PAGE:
The Worst-That-Can-Happen

There are two ways here to form the WCH - intuitively, and generated with an adjective.

Intuitive Worst-That-Can-Happen

Here, I'm asking the following question: On the subject of readings books, what's the worst that can happen? Here's some possibilities:

I might not understand it at all.
I might get so lost in reading that I neglect real life.
I might read all of it but then forget it all by the next day!
I might never be able to retain the information.

Using an Adjective to Generate a Worst-That-Can-Happen

Here I'm using the format:

Create X worst-that-can-happen (about reading books).

I insert a random adjective into the position of the "X". The random adjective "normal" gives:

Create normal worst-that-can-happen (about reading books).

What terrible scenarios could occur? Maybe:

Information overload. Meltdown! 
Stress.
Burnout.

More Examples of Worst-That-Can-Happen Scenarios:

Create excluded WCH: I might be the only one who can't understand it.
Create unhygenic WCH: I might catch an awful disease off a library book.
Create fun WCH: I might have so much fun and get so engrossed in the book I neglect other areas of my life.
Create valuable WCH: I might read the book and learn the information only to find the information is now useless, obsolete, or not applicable.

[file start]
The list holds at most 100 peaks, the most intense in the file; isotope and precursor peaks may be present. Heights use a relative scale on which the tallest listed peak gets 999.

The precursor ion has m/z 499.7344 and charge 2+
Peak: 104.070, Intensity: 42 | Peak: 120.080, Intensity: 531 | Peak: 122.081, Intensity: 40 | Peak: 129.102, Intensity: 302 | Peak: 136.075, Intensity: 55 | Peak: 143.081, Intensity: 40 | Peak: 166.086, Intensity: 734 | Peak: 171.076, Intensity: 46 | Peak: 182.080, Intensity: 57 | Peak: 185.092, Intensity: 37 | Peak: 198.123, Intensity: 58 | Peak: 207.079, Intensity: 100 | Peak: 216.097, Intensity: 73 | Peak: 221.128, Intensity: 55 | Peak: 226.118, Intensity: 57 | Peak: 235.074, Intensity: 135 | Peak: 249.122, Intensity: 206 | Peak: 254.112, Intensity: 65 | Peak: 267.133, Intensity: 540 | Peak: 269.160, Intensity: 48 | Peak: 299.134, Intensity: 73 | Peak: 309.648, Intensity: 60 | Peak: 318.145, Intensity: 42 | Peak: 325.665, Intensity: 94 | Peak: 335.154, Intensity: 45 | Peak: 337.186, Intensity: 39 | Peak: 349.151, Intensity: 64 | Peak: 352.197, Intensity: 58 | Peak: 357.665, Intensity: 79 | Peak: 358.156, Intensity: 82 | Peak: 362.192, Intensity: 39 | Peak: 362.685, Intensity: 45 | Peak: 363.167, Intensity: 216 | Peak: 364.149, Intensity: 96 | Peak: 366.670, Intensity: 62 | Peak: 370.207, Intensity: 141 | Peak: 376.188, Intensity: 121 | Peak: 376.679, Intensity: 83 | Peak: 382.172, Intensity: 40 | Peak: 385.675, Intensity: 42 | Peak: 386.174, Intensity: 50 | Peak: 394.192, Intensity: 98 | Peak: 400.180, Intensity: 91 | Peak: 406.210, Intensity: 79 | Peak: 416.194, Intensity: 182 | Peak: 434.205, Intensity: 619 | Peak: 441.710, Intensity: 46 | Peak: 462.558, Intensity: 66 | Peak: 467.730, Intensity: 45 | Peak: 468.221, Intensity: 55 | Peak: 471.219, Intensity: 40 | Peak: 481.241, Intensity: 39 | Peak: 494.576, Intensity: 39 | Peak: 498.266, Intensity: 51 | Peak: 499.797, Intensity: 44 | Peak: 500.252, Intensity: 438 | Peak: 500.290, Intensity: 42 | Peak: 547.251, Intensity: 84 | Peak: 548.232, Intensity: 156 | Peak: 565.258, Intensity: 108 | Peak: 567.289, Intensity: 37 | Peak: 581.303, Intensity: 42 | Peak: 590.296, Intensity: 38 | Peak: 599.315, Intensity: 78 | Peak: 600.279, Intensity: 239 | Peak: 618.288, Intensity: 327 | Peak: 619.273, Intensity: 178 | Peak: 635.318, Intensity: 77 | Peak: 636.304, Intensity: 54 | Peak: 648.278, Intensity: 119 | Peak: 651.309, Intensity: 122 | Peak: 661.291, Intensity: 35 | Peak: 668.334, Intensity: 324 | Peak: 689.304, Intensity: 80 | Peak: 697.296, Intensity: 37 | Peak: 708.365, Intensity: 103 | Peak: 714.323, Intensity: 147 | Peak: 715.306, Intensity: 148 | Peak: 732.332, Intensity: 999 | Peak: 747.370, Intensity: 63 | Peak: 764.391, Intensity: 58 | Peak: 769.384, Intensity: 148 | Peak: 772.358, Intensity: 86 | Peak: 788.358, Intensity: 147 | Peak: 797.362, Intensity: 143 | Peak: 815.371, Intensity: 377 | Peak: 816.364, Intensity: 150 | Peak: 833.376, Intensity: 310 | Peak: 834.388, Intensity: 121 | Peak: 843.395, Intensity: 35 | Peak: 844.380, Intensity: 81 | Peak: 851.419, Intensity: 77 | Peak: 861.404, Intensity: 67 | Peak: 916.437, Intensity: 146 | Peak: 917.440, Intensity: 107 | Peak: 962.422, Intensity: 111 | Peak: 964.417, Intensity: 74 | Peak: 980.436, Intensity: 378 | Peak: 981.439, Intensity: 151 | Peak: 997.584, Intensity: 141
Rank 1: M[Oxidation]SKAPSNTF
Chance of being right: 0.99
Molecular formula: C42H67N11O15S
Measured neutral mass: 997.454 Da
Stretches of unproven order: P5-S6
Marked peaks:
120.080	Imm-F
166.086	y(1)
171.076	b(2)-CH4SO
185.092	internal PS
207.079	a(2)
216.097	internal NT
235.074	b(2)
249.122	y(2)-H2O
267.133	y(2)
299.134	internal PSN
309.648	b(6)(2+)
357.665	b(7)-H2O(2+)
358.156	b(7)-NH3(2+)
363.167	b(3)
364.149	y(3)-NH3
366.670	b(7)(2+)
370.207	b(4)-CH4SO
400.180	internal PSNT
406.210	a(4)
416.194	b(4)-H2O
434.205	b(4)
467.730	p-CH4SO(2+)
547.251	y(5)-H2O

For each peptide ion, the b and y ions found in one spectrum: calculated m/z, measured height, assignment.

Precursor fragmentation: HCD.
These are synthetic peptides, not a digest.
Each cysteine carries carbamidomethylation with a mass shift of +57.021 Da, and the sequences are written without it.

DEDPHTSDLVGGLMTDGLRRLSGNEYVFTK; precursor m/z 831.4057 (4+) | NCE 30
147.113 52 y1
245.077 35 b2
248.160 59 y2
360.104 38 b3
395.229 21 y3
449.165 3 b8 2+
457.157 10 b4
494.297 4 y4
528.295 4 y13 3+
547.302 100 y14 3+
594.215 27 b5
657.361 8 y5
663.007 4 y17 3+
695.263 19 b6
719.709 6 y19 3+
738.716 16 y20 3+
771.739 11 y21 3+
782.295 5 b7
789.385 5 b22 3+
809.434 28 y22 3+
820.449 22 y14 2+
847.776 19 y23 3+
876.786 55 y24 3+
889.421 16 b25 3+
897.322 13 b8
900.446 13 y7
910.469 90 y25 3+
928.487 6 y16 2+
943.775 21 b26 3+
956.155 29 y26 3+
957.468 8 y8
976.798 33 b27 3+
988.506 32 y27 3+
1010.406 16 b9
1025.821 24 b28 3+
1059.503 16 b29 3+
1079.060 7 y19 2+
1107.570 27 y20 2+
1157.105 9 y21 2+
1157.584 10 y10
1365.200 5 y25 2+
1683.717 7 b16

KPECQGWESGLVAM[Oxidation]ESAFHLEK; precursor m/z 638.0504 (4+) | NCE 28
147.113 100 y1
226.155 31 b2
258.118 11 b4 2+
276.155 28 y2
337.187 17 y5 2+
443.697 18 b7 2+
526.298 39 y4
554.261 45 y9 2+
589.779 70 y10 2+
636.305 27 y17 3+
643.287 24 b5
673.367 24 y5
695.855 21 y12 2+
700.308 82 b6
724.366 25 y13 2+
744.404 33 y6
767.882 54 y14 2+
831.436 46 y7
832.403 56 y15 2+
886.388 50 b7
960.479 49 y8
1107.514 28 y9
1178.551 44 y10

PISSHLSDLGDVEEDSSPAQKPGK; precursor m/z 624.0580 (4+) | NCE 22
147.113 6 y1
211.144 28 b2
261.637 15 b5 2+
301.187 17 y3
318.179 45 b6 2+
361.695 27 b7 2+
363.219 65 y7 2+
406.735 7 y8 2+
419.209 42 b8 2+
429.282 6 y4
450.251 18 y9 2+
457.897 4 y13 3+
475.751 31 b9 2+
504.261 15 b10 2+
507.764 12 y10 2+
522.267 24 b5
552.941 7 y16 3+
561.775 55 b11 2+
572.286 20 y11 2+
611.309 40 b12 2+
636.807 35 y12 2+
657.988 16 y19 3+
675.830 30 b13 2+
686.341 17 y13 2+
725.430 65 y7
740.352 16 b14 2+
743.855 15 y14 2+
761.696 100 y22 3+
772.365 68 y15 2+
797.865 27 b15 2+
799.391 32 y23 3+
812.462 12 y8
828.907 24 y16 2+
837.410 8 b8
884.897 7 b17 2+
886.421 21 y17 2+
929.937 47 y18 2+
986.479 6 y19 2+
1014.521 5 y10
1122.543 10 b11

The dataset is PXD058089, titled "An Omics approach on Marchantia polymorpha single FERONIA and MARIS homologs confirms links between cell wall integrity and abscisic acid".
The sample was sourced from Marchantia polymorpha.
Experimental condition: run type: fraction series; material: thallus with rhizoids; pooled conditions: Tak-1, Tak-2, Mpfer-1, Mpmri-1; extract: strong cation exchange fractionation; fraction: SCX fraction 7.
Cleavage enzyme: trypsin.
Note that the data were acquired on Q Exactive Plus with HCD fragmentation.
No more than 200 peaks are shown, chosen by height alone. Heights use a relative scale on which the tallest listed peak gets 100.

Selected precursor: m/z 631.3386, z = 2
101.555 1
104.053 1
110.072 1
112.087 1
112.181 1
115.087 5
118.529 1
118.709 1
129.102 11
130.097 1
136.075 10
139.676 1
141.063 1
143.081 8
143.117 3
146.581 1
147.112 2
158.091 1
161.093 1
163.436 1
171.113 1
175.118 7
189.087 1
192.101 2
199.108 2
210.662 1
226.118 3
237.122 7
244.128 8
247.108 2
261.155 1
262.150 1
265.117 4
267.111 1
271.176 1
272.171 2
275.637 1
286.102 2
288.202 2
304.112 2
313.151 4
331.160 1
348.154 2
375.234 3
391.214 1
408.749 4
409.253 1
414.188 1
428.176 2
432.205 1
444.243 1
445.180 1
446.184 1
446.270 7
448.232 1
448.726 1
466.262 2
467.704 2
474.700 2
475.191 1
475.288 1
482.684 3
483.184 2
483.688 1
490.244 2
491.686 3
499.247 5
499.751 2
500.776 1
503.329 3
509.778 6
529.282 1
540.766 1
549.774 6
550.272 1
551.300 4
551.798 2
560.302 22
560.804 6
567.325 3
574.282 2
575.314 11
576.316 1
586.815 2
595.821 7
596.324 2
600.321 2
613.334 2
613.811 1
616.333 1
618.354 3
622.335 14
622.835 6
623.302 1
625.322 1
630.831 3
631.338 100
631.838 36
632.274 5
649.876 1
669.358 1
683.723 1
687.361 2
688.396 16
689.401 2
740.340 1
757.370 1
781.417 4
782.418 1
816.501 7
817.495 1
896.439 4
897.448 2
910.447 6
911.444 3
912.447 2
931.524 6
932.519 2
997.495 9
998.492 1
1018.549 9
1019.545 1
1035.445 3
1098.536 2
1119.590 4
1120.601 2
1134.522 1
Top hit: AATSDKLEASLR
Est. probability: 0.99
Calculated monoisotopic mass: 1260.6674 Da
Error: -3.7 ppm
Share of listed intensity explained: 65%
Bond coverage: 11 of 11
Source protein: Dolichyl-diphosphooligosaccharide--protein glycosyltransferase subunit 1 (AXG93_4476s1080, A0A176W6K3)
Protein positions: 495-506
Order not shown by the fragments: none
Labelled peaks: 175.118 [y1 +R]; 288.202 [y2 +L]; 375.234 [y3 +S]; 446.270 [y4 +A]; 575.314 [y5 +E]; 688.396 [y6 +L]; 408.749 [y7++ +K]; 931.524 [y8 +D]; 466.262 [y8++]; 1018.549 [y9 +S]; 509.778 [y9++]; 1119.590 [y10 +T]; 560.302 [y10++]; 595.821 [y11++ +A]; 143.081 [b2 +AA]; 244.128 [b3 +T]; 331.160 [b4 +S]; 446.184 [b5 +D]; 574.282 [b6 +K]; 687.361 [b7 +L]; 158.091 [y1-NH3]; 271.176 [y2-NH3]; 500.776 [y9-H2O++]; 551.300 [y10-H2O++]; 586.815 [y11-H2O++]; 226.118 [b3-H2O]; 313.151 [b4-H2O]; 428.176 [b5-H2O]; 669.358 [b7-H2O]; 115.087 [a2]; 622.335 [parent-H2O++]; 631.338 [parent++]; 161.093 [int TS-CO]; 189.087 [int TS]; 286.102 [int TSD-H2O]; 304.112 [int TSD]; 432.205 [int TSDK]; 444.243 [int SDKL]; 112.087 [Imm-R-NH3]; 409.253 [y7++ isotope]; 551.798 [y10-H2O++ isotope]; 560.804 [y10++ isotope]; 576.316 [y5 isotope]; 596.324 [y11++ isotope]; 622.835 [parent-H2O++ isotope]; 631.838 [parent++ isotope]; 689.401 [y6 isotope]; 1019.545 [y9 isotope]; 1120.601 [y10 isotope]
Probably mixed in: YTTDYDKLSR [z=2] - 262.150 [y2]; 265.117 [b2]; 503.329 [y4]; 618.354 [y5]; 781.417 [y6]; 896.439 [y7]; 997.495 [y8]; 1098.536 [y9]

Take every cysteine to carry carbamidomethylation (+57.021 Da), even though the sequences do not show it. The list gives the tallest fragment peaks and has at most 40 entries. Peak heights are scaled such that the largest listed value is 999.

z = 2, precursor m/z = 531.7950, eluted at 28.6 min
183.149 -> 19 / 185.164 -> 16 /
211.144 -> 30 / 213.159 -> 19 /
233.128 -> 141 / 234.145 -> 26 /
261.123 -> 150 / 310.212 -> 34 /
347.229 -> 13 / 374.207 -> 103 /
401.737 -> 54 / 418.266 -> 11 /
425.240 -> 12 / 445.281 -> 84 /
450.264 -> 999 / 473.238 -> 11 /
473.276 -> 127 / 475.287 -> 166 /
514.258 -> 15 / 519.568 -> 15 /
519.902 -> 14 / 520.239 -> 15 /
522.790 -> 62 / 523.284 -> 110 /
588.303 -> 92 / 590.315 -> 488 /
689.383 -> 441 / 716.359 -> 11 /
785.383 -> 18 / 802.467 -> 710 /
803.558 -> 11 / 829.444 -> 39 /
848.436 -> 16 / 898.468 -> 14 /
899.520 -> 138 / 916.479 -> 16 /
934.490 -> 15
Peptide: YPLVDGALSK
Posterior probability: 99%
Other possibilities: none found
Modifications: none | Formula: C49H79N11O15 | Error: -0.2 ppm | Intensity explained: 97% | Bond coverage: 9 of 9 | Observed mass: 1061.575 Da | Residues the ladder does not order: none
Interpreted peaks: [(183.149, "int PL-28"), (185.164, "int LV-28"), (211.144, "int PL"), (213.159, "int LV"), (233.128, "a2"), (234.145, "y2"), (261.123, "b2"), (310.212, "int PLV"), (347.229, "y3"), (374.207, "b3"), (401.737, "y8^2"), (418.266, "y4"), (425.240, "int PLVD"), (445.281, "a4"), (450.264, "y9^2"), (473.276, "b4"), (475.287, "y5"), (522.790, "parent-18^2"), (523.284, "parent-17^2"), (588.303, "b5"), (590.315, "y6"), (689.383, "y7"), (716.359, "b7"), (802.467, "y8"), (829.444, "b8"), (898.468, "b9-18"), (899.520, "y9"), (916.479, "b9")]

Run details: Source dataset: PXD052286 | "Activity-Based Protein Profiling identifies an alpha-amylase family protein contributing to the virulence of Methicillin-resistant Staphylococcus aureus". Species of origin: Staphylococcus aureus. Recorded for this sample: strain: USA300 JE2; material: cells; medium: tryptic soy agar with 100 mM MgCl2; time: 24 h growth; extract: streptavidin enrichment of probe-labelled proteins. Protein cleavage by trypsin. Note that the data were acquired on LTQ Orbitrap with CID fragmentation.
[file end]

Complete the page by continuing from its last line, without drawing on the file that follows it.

Create bespectacled WCH: My glasses could break and I won't be able to read.

The Best-That-Can-Happen

Like with the worst-that-can-happen, there are two ways to form the best-that-can-happen - intuitively, or with an adjective.

Intuitive Best-That-Can-Happen

Here I'm asking the following question: On the subject of reading books, what's the best that can happen? Here are some possibilities:

I'll be ecstatic about reading..
The information could change my life.
I could find a new author.
I could be inspired to gain a qualification.
I'll retain 100 percent of the information.
The knowledge might help me to tackle other subjects. 

Using an Adjective to Generate a  Best-That-Can-Happen

Here I'm using the format:

Create X best-that-can-happen (about reading books).

I insert a random adjective into the position of the "X". The random adjective "quick" gives:

Create quick best-that-can-happen (about reading books).

What great scenarios could occur? Maybe:

I might learn a new subject quickly.
I might really get engrossed in the reading straight away.
I might find my outlook changes quickly due to learning new information.
I might finish the book in one sitting.
The reading could change my life very quickly.

More Examples of Best-That-Can-Happen Scenarios:

Create far away BCH: I will drift off to another world and feel refreshed after reading.
Create countryside BCH: I might want to take a book everywhere.
Create natural BCH: I'll enjoy the whole process.

H: How to...More and More

This is the same as the "How to...more and more" explained in the Creative-mentor section above.